Home video releases
Collector's Edition DVD
A special collector's edition, two-disc DVD set of the movie was released on December 18, 2007.
|Film score by Trevor Rabin|
|Released||November 16, 2004|
All songs written and composed by Trevor Rabin.
|1.||"National Treasure Suite"||3:17|
|4.||"Library of Congress"||2:27|
|6.||"Arrival at National Archives"||1:54|
|8.||"Declaration of Independence"||1:43|
National Treasure: Book of Secrets
Although the DVD commentary stated that there were no plans for a sequel, the film's box office gross of an unexpected $347.5 million worldwide warranted a second film, which was given the green light in 2005. National Treasure: Book of Secrets, on the DVD as National Treasure 2: Book of Secrets, was released on December 21, 2007.
National Treasure 3
Director Jon Turteltaub said that the filmmaking team will take its time on another National Treasure sequel, but Disney has already registered the domains for NationalTreasure3.com and NationalTreasure4.com. Though the second film ended with the question about page 47 of the President's book of secrets, Turteltaub responded in a press interview that the idea was not set in stone as the basis for National Treasure 3.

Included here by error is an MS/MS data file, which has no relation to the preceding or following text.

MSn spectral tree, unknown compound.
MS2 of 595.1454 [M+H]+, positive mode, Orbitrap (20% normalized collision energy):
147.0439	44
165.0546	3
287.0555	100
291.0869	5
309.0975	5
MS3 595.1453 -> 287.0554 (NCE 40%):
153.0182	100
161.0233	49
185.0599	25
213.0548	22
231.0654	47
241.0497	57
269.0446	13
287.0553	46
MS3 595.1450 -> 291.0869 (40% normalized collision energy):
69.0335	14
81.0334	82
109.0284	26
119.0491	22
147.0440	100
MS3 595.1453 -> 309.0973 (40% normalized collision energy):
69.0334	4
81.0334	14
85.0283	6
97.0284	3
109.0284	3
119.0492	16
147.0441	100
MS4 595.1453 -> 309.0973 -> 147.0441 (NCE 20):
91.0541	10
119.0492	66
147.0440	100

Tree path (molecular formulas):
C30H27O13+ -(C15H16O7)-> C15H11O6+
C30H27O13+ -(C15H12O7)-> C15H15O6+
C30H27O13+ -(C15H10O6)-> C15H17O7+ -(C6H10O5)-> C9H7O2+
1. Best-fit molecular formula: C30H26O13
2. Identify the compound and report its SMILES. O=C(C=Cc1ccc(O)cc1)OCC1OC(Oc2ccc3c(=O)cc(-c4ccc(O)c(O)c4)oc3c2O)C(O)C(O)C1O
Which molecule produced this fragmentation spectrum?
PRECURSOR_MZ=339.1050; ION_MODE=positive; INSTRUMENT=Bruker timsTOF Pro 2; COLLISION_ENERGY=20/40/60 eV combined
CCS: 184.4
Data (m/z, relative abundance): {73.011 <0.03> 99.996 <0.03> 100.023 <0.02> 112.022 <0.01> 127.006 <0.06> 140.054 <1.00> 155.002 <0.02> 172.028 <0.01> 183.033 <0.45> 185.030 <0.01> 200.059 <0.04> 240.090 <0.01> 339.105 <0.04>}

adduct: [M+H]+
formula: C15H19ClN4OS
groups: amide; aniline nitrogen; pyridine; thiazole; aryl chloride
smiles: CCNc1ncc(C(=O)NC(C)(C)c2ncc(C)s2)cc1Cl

|Wikiquote has a collection of quotations related to: National Treasure|
- Arnold Cipher
- Beale ciphers
- Nicholas Dietrich, Baron de Ottendorf
- National Archives and Records Administration
- United States Declaration of Independence
- Box office statistics for National Treasure (2004), Box Office Mojo, retrieved April 10, 2007.
- "Locations for National Treasure". Internet Movie Database. Retrieved March 2, 2013.
- Ebert, Roger. "National Treasure". Chicago Sun-Times.
- Bordwell, David (5 January 2008). "Your trash, my Treasure". Retrieved 30 January 2010.
- Bordwell, David (January 2008). "The Hook: Scene Transitions in Classical Cinema". Retrieved 30 January 2010.
- "National Treasure". Rotten Tomatoes. Retrieved 2012-11-23.
- "Walt Disney Studios Home Entertainment Announces the Disney Blu-Ray Title Wave Coming 2008". High-Def Digest. August 17, 2007. Retrieved 2007-09-27.
- Kirkland, Bruce (2008-05-30). "'National Treasure 3' in works". Jam!. CA: Canoe.
- Sciretta, Peter (2008-02-01). "Disney Plans For National Treasure 3 & 4". SlashFilm.
- "National Treasure 3: Page 47". Hits USA. 2007-12-22.
|Wikiquote has a collection of quotations related to: National Treasure (film)|
- National Treasure at the Internet Movie Database
- National Treasure at allmovie
- National Treasure at Rotten Tomatoes
- National Treasure at Box Office Mojo
- Our National Treasure, The National Archives.
- "Secret Methods and Techniques – Intelligence letters", Collections at Clements Library, U Mich.